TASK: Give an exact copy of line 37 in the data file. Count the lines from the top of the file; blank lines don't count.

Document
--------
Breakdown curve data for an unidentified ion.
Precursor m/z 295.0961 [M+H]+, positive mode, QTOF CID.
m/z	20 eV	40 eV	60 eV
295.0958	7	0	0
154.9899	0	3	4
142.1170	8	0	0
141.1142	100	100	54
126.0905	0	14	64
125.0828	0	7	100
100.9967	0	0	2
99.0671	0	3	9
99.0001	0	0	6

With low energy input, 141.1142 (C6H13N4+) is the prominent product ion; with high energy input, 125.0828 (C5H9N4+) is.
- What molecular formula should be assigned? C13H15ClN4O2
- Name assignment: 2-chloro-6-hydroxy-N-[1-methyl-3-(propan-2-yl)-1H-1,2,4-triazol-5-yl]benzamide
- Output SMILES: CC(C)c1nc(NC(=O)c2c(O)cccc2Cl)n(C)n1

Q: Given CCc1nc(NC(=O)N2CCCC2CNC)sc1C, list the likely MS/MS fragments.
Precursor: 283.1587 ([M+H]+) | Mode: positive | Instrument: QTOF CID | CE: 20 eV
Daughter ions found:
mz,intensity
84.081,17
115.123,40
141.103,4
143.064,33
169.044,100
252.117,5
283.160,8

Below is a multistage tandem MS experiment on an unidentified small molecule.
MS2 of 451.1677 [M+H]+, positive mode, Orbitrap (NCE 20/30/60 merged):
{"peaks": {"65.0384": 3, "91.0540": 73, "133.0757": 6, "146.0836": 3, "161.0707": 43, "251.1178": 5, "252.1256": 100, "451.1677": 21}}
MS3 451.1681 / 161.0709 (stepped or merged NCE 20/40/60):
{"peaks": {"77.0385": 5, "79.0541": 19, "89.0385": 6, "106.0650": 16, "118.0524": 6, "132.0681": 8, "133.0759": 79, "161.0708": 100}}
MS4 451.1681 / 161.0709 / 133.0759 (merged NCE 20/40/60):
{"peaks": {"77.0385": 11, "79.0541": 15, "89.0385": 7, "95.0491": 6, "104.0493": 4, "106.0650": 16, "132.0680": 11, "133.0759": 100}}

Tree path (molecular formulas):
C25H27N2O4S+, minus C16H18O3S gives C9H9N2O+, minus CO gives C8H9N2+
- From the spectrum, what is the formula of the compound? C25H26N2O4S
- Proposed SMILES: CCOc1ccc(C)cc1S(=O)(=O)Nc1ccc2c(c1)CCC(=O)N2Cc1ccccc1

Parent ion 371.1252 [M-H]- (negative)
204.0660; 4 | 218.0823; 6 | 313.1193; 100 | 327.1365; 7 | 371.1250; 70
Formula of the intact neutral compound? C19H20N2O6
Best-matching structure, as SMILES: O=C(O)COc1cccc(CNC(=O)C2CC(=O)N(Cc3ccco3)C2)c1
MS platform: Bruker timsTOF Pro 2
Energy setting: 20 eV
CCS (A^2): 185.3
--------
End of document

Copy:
- From the spectrum, what is the formula of the compound? C25H26N2O4S